J. L. BELL is a Massachusetts writer who specializes in (among other things) the start of the American Revolution in and around Boston. He is particularly interested in the experiences of children in 1765-75. He has published scholarly papers and popular articles for both children and adults. He was consultant for an episode of History Detectives, and contributed to a display at Minute Man National Historic Park.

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Tuesday, December 06, 2011

“We found that there was a big crack”

Yesterday I started to quote a letter from E. J. Rauch published in the New York Times on 16 July 1911 about the crack in the Liberty Bell.

On George Washington’s birthday in 1835, when he was nine years old, little Emmanuel Joseph was returning from an errand for his mother when the custodian of the old Pennsylvania State House, a man named Downing, beckoned to him.
“Come here!” he called to me and several boys whom he spied in the square. After he had corralled six or eight of us—I don’t remember exactly how many—he told us that he wanted us to ring the Liberty Bell in honor of Washington’s Birthday. The idea pleased us very much—we boys were not in the habit of ringing the old bell—and we agreed to do it.

Then Downing climbed into the steeple of the State House and tied a rope to the clapper of the bell. Coming down again, he put the end of this rope into our hands and instructed us to pull with all our might, which we did.

We were working away, and the bell had struck, so far as I can recall, about ten or a dozen times, when we noticed a change in the tone. We kept on ringing, though, but, after a while, the steeplekeeper noticed the difference, too. Surmising that something might be wrong, he told us to stop pulling the rope. Then he climbed back into the steeple, we boys following behind.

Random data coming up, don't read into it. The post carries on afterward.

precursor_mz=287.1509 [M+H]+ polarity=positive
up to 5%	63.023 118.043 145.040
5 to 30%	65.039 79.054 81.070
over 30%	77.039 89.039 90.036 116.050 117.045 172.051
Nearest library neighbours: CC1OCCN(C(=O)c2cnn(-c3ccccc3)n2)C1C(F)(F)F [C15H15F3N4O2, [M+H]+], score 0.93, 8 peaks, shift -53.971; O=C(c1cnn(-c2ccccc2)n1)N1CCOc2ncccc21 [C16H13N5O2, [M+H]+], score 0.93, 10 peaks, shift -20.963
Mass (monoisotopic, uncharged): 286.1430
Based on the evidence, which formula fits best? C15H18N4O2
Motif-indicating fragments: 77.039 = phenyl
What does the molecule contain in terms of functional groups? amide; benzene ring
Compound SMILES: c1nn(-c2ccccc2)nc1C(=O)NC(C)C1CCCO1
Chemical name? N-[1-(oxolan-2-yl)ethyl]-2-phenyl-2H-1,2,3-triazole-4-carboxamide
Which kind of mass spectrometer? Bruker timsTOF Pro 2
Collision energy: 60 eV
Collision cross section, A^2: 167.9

On the side of the bell that hung toward Walnut Street we found that there was a big crack, a foot or fifteen inches long. Downing then told us to run along home. We obeyed.

What happened after that I forget—boy-like I didn’t do any worrying, and heard no more about the cracking of the bell until some years later. Then, however, and many times since, I have read of how the bell came to be cracked, but never have I seen the version which I have just given. I honestly believe it is the correct one.
A nineteenth-century tradition held that the bell cracked while being tolled on 8 July 1835 for Chief Justice John Marshall’s death. But perhaps that was the day when the public learned about the crack that had appeared a few months before. Perhaps Rauch misremembered the occasion when he had helped pull the rope. Or perhaps his story has no foundation in fact; normally people wouldn’t want credit for damaging a national icon, but the crack in the Liberty Bell is part of what makes it iconic.

The historical record shows, however, that Philadelphia continued to order the Liberty Bell to be rung after 1835.

TOMORROW: The final blow.

(The picture above illustrates a legend about the signing of the Declaration of Independence that Philadelphia author George Lippard came up with in 1847. It’s got nothing to do with Thomas Downing, E. J. Rauch, and the other boys. But I couldn’t resist using it.)

1 comment:

Chris Hurley of Woburn said...

Yes, the crack makes the bell. Just ask Rob Petrie.

(The Dick Van Dyke Show, episode 134)

-Chris H. of Woburn